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How to Fix Memory - Part One

Tuesday, May 02, 2000

This is a 4-Part article on how to Fix memory problem :

How to fix basic memory problem with simple tricks,

How to utilise hardware memory tester and software diagnostic to diagnose and pin-point memory failures.
Click here for part-2

How to fix and replace defective chips on a memory modules using memory tester as an aid.
Click here for part-3

Concluding series teaches you the trade-secrets on how to TURN Faulty Memory into Cash $$$

Part -2,3 & 4 will be release on a bi-monthly basis, lets quickly get started with Part-1

When there is an apparent failure of your PC system memory there are typically a few different possible causes. The most common causes of memory failure greatly depend on whether the memory is used in an existing system or was just recently assembled or upgraded.

Memory failure in a new PC system is often due to incorrect BIOS setting or using the wrong type of memory, while in a PC system where the memory once worked, it is more likely that the memory itself has gone bad.

One of the most common memory problem faced in older PC system during booting up and memory upgrade are “incorrect memory sizing” or the error number 164.

In most cases hardware failures are caused by the natural aging process of the memory components, defective memory module socket, dirty contacts, cold solder joints during assembly and memory module not seated properly in the socket due to vibration.

It is important to pay attention to intermittent memory failure, before you make any expensive decision to replace the memory - try cleaning the memory module contacts for both old and new ram to see if the problem can be fix:

Here ‘s the How to :

Things needed
– Contact Clean (Purchase from local computer hardware store)
- Cotton Bud ( For cleaning contact)
- Screwdriver (pc case removal)
- PC user manual

1 - ensure the environment is static safe by removing any unwanted plastic, bags from your workbench. Keep the computer system plugged into your AC unit but ensure that the power switch on the PC is turned off.

For PC using ATX power supply, remember to turn off the power switch located at the back of the casing , when you shut down computer from Windows.

Keeping the PC plugged in the AC will ensure that case is grounded thus reducing the possibility of damaging the module or system from ESD (Electro Static Discharge)

2 -After removing the casing cover, ground yourself by touching any of the metal surfaces on your computer casing. Doing this step discharges any static built up on your body and clothing

3 - Visually locate the computer memory expansion slots. This is normally visible but if in doubt, refer to your operation manual instruction book.

4 – the first thing to do is to remove the memory module and perform some visual inspection to check the memory socket which sits the memory module. Make sure all the pins are straight, no cracks or broken pins must be found, finally make sure all contact and connector joints are dust free.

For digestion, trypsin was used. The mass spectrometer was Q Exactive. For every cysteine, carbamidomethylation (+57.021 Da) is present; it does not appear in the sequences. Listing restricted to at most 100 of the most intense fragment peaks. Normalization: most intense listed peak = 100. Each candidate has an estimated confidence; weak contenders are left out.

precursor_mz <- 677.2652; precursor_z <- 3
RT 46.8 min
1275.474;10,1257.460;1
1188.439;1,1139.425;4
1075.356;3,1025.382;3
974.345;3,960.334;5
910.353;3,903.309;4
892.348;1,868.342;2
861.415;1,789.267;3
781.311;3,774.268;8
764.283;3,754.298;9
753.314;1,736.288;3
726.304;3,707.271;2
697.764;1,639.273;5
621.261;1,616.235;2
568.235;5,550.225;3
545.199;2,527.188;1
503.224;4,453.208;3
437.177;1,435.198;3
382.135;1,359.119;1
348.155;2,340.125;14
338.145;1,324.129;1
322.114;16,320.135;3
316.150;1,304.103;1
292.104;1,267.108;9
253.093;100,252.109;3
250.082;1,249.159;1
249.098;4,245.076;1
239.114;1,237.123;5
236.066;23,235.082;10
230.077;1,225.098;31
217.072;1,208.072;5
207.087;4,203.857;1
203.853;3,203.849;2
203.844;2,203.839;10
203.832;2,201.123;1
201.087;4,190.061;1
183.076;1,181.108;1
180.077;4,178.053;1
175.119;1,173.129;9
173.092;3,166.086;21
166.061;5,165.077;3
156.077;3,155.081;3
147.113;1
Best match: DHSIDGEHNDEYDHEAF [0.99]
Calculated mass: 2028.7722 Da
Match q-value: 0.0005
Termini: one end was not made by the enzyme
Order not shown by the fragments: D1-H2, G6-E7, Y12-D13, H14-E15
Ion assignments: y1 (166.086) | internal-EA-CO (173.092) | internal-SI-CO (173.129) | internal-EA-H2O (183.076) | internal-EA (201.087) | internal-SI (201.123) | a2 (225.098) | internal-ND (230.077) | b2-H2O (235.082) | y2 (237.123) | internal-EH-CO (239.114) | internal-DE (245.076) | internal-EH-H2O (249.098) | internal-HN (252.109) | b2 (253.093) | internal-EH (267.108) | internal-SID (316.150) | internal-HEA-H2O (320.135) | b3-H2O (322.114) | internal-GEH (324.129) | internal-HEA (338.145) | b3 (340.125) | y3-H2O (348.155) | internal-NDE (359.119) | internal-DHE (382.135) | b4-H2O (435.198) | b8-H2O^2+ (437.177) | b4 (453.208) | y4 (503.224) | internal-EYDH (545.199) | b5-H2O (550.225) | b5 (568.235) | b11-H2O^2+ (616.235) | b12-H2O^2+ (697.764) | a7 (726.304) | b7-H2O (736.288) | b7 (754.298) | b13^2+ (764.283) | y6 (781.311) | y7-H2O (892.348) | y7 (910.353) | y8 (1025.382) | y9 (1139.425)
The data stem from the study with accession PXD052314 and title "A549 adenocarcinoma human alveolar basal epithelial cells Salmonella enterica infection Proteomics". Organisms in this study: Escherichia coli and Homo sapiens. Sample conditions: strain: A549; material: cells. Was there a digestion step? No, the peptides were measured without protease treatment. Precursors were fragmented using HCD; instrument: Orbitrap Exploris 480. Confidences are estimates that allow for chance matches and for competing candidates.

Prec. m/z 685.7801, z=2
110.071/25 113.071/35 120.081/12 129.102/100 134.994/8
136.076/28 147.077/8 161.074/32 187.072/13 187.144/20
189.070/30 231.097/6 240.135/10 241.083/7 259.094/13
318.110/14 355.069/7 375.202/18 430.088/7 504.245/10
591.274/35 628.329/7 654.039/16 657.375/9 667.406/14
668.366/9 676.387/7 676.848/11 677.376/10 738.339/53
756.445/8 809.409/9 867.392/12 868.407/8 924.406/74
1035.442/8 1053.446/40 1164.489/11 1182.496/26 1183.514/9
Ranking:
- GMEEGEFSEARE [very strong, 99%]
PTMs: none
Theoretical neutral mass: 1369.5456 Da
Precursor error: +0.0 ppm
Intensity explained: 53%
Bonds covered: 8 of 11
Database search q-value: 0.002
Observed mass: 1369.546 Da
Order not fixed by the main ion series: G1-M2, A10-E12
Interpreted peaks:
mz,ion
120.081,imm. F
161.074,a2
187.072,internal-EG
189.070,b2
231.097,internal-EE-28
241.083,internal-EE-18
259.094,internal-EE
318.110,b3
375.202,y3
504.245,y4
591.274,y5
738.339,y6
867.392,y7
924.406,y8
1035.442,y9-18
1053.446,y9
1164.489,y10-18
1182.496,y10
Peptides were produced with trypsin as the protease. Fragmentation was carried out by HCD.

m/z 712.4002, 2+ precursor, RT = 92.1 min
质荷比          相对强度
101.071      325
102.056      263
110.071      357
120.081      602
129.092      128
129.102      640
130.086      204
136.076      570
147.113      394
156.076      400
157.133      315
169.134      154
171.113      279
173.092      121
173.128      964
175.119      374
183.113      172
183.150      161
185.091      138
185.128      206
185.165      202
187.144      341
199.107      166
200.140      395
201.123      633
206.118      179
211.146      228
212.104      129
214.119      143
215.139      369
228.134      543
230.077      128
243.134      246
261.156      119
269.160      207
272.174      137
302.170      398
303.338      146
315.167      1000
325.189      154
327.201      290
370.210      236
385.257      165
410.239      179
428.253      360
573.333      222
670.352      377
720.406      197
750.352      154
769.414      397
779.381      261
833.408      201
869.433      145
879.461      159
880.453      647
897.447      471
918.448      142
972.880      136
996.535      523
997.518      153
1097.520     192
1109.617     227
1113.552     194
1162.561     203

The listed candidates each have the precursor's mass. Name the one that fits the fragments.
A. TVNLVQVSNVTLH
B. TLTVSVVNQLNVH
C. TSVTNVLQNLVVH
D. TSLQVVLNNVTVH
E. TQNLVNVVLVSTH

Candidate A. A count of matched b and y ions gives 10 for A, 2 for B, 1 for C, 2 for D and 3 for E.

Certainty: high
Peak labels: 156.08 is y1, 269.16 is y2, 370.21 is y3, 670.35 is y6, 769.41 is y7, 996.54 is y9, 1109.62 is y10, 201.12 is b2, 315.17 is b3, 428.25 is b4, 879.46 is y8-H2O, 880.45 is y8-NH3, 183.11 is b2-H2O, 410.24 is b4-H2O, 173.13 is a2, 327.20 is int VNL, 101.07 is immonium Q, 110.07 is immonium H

Tips on Cleaning

A- Wet the end of a cotton swab with the solvent, the swab should be wet but not dripping
B- Using a circular motion, clean the contacts(tabs) on the memory module.
C- Allow the contact surface to dry thoroughly.(5 to 10 minutes)
D- Replace the memory module back into the socket, careful not to use too much pressure.
E- Repeat steps B through D for each module you have.
F- Power on the computer to test the RAM.
G- If you don’t see any memory errors, replace the PC's case and power-up.

Additional Tips:

5. While contact cleaner is preferred, it is also a well-known trick that you can also clean contacts with a pencil eraser.

If the Memory Socket is Broken

Intermittent memory failiure could also result from first-timers upgrading their memory using a little too much force installing a new RAM,and sometimes breaking the clips or certain plastic parts that secures the module on the motherboard. Somteimes the contact pins are bend accidently which will result in poor contacts with the memory modules creating memory errors.

There is a temporary fix that will help you avoid the need for resoldering on a new connector or worse yet, buying a new motherboard!

Here's the How To:
A - Turn off the power of the PC and remove the casing
B - Remove the memory module from the memory socket.
C - Check to see if the plastic casing around the socket is cracked or broken.
D - If the socket has a crack or break, use a plastic-safe epoxy glue (Super Glue) to repair it.
E - Allow the epoxy/Glue to dry thoroughly in a well-ventilated area for several minutes.(See illustration)

F - See if any of the clips that hold the memory module in the socket have been bend or broken.
G - Replace the memory module carefully back in the socket.
H - If the damaged clips are beyond repair, you can secure the module in the socket using a rubber band.
I - Power on your PC to make sure the RAM works in this condition.
J - If these techniques fail, you will either need to replace the socket or a motherboard. Consider hiring a qualified technician to replace the socket ,if you have no experienced.

Conclusion to Part One

Continuing RAM errors are usually a sign of a bad memory module. If cleaning the contacts or replacing the socket doesn't solve your problem, try to isolate the faulty module using a memory tester or a memory diagnostic software and replace it ASAP.This part will be discuss on part-2 in the next 2 weeks.

By: Docmemory
Copyright © 2000 CST, Inc. All Rights Reserved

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